Muslim immigration does not strengthen our country, nor does it build or shore up the crumbling foundations of Western civilization. It does the exact opposite. The call of the muezzin is not the equivalent of a Bach concerto. The more Muslims in our country, the greater the influence that Sharia will have on our law and politics and the more converts they will win. And it isn’t peaceful Christians and Jews who are radicalized to join violent jihad in the name of Allah, it is the peaceful Muslim who just yesterday was your neighbor. It is a simple numbers game: the more Muslims in your midst, the greater the likelihood of Islamic violence and the less likely you retain your Western, Christian, liberal democratic rights.
A question worth raising: Though Mr Wright is a decent fellow most of the time, why should I believe a retired attorney offering only his word on a topic he is not an expert in against a philosopher and scholar of medieval philosophy who offers a bibliography?
"The OKC bomber was an atheist, but it would be silly to blame that act on atheism."ReplyDelete
Oddly, more often than not I've heard McVeigh identified as a Christian. Whether they say it has anything to do with his motives or not, the upshot is of course "see, Christians can be terrorists too, why are you singling out the Muslims?" But as to why he's regarded as Christian... I don't know. Maybe it's assumed to come with the Militia Fanatic Package Deal?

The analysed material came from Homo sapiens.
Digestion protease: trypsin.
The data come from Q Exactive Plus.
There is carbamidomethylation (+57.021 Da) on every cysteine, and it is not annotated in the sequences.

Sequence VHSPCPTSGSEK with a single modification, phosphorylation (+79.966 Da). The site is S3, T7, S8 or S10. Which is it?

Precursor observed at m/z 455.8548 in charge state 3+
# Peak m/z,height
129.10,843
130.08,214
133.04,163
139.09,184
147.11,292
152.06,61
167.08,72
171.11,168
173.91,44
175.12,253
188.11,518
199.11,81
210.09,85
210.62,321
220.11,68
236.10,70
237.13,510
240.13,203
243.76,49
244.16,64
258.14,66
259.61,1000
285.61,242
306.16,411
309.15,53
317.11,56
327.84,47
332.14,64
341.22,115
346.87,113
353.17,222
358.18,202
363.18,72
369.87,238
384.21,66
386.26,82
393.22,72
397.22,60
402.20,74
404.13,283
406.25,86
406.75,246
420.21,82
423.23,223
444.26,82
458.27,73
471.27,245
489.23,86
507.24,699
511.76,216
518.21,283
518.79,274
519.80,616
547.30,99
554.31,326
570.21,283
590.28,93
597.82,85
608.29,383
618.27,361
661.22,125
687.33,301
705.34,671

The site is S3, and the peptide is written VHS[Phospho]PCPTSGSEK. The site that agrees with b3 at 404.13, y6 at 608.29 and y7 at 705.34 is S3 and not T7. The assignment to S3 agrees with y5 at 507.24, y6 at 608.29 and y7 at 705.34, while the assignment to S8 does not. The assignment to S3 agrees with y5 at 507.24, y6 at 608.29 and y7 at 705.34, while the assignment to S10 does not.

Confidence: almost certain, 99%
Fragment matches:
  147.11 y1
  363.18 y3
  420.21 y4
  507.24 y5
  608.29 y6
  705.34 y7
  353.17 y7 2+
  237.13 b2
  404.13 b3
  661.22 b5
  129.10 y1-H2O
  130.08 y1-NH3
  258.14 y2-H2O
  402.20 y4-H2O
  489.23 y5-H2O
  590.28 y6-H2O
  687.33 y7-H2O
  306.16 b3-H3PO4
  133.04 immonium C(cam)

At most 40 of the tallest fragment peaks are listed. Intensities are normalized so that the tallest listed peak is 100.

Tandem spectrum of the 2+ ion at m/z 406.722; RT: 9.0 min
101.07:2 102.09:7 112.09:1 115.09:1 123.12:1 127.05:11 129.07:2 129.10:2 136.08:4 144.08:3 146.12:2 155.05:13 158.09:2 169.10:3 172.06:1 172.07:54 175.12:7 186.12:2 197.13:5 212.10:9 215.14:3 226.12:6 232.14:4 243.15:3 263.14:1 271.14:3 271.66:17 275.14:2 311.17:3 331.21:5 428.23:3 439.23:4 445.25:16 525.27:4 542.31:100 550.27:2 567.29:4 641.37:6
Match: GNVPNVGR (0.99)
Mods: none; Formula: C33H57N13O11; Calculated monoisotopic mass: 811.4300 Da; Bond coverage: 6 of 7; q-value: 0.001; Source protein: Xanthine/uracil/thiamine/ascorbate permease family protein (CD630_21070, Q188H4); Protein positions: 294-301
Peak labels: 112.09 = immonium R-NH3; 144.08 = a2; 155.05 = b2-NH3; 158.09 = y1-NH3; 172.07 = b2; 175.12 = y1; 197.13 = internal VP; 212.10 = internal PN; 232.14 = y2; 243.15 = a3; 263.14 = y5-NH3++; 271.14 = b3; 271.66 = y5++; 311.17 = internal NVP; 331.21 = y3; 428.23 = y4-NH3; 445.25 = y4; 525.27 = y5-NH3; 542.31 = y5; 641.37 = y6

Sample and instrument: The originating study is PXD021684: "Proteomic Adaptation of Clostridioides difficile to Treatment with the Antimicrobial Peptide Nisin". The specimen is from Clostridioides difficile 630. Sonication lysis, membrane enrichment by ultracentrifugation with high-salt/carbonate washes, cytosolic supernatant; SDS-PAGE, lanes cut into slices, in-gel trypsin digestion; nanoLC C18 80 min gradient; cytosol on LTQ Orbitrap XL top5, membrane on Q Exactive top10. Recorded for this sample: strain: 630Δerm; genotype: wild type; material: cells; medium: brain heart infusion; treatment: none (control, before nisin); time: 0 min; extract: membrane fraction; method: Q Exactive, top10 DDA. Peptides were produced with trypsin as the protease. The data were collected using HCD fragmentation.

Also: just returned from a trip to Israel. And let me tell you, if there was any doubt in my mind that "you can't stop killing with more guns" was pure sophistry, it vanished on seeing the highly responsible and perspicacious Israeli teens toting AK-47s every block or so.
The theology of the typical "Christian" militia guy is about as Christian as the Nation of Islam is Muslim—or in other words about as much as Scientology is a church. (No I'm not exaggerating, NOI is a UFO religion.)Delete